Weak job additions have the FOMC worried
The US labor market has been strong for the most part. The mining sector was hurt the most since mining activity has declined substantially. This affected stocks such as Alcoa (AA), Nucor (NUE), and Steel Dynamics (STLD). Manufacturing wasn’t in great shape, either. But other sectors were doing well.
However, the past three months have altered if not completely changed that. Even though the unemployment rate fell to 4.7% in May, the Markets didn’t celebrate. The reason was the astonishingly low number of jobs—only 38,000—added in May. That’s the first time since March 2015 that job additions have been five figures instead of six. Job additions in March and April have resulted in three consecutive months below 200,000 additions.
Is unemployment no longer the poster child?
The FOMC (Federal Open Market Committee) looks at three major economic indicators: economic growth, inflation, and unemployment. Unemployment and the job market almost never worried Fed policymakers, until now. In fact, policymakers have continually pointed out the reduction of slack in the labor market. People who were working part-time and wanted a full-time job were starting to get those jobs, and some people who had stopped looking for work were returning to the job market.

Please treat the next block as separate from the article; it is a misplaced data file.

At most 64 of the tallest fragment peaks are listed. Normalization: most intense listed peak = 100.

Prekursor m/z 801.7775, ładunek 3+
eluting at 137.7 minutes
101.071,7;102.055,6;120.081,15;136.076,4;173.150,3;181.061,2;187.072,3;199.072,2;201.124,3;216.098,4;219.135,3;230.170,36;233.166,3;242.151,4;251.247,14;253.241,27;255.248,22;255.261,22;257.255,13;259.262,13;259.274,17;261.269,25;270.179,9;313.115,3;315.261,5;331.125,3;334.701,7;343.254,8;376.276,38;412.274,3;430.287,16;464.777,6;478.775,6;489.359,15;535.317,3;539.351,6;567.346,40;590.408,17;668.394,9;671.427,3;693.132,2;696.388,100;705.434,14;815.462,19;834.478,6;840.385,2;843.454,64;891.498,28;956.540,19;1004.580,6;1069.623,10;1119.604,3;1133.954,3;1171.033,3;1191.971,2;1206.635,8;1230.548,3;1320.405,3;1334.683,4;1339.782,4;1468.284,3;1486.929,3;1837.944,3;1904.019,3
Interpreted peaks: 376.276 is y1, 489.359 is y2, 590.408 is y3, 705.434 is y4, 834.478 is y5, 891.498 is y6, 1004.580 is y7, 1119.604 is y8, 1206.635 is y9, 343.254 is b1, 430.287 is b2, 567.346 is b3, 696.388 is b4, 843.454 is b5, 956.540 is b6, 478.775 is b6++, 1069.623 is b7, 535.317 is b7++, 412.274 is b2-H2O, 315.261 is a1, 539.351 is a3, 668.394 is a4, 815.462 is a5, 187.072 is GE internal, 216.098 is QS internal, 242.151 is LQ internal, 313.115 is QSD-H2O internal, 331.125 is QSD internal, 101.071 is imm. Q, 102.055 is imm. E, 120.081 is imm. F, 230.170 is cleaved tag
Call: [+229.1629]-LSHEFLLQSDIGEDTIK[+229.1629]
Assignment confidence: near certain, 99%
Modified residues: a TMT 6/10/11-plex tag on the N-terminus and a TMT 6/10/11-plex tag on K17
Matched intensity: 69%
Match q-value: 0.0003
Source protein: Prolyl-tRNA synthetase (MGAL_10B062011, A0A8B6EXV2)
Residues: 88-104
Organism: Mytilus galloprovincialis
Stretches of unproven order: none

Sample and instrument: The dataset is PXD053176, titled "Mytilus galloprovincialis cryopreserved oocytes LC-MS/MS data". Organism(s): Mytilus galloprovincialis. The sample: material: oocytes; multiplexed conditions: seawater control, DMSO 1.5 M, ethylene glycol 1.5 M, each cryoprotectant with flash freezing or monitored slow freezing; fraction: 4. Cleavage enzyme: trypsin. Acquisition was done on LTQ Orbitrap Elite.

Although not much should be made of three months of data, it would be wise to remain cautious. Consumer spending depends on wage hikes and people continuing to remain at their jobs. The more jobs there are, the higher the possibility is that employees can negotiate higher salaries. If the job market softens, consumer spending (XRT) may decline.
That would be good news for mutual funds such as the Franklin Growth Fund – Class A (FKGRX) and the Vanguard PRIMECAP Fund – Investor Shares (VPMCX), since they don’t have a big chunk of their assets invested in stocks from the sector. It wouldn’t be good news in general for the economy and could force the FOMC to delay rate hikes further.
The Fed released a summary of economic projections after its March 2016 meeting. Let’s look at that in the next part.